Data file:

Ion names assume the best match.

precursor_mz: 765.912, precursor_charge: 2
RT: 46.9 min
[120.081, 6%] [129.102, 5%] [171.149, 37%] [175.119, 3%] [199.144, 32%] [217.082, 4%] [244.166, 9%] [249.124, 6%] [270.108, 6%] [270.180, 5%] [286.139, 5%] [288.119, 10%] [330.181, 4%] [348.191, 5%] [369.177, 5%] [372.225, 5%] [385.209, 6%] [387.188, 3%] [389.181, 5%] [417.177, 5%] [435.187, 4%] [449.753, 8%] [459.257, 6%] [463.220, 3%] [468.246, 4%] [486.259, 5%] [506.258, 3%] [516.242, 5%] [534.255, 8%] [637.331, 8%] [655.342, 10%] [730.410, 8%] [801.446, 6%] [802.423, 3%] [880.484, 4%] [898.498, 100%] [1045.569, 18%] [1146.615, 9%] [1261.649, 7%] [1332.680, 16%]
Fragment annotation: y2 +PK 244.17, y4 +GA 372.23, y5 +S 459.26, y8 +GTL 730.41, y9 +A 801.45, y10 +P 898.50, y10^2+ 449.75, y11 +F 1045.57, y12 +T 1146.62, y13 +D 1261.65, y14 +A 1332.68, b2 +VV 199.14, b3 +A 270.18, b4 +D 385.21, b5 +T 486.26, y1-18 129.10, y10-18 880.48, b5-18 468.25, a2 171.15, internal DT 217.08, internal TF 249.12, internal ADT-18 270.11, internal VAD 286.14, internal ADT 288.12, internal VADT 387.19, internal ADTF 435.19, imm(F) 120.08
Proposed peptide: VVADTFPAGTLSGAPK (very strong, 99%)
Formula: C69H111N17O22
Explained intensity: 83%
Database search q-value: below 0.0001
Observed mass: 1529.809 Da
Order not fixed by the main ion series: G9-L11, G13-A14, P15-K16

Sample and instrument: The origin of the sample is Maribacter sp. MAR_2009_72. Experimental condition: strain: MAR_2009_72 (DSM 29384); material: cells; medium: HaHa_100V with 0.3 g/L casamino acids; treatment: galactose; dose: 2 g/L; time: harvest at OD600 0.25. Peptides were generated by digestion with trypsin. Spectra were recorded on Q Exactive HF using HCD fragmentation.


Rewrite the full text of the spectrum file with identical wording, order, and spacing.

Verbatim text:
Ion names assume the best match.

precursor_mz: 765.912, precursor_charge: 2
RT: 46.9 min
[120.081, 6%] [129.102, 5%] [171.149, 37%] [175.119, 3%] [199.144, 32%] [217.082, 4%] [244.166, 9%] [249.124, 6%] [270.108, 6%] [270.180, 5%] [286.139, 5%] [288.119, 10%] [330.181, 4%] [348.191, 5%] [369.177, 5%] [372.225, 5%] [385.209, 6%] [387.188, 3%] [389.181, 5%] [417.177, 5%] [435.187, 4%] [449.753, 8%] [459.257, 6%] [463.220, 3%] [468.246, 4%] [486.259, 5%] [506.258, 3%] [516.242, 5%] [534.255, 8%] [637.331, 8%] [655.342, 10%] [730.410, 8%] [801.446, 6%] [802.423, 3%] [880.484, 4%] [898.498, 100%] [1045.569, 18%] [1146.615, 9%] [1261.649, 7%] [1332.680, 16%]
Fragment annotation: y2 +PK 244.17, y4 +GA 372.23, y5 +S 459.26, y8 +GTL 730.41, y9 +A 801.45, y10 +P 898.50, y10^2+ 449.75, y11 +F 1045.57, y12 +T 1146.62, y13 +D 1261.65, y14 +A 1332.68, b2 +VV 199.14, b3 +A 270.18, b4 +D 385.21, b5 +T 486.26, y1-18 129.10, y10-18 880.48, b5-18 468.25, a2 171.15, internal DT 217.08, internal TF 249.12, internal ADT-18 270.11, internal VAD 286.14, internal ADT 288.12, internal VADT 387.19, internal ADTF 435.19, imm(F) 120.08
Proposed peptide: VVADTFPAGTLSGAPK (very strong, 99%)
Formula: C69H111N17O22
Explained intensity: 83%
Database search q-value: below 0.0001
Observed mass: 1529.809 Da
Order not fixed by the main ion series: G9-L11, G13-A14, P15-K16

Sample and instrument: The origin of the sample is Maribacter sp. MAR_2009_72. Experimental condition: strain: MAR_2009_72 (DSM 29384); material: cells; medium: HaHa_100V with 0.3 g/L casamino acids; treatment: galactose; dose: 2 g/L; time: harvest at OD600 0.25. Peptides were generated by digestion with trypsin. Spectra were recorded on Q Exactive HF using HCD fragmentation.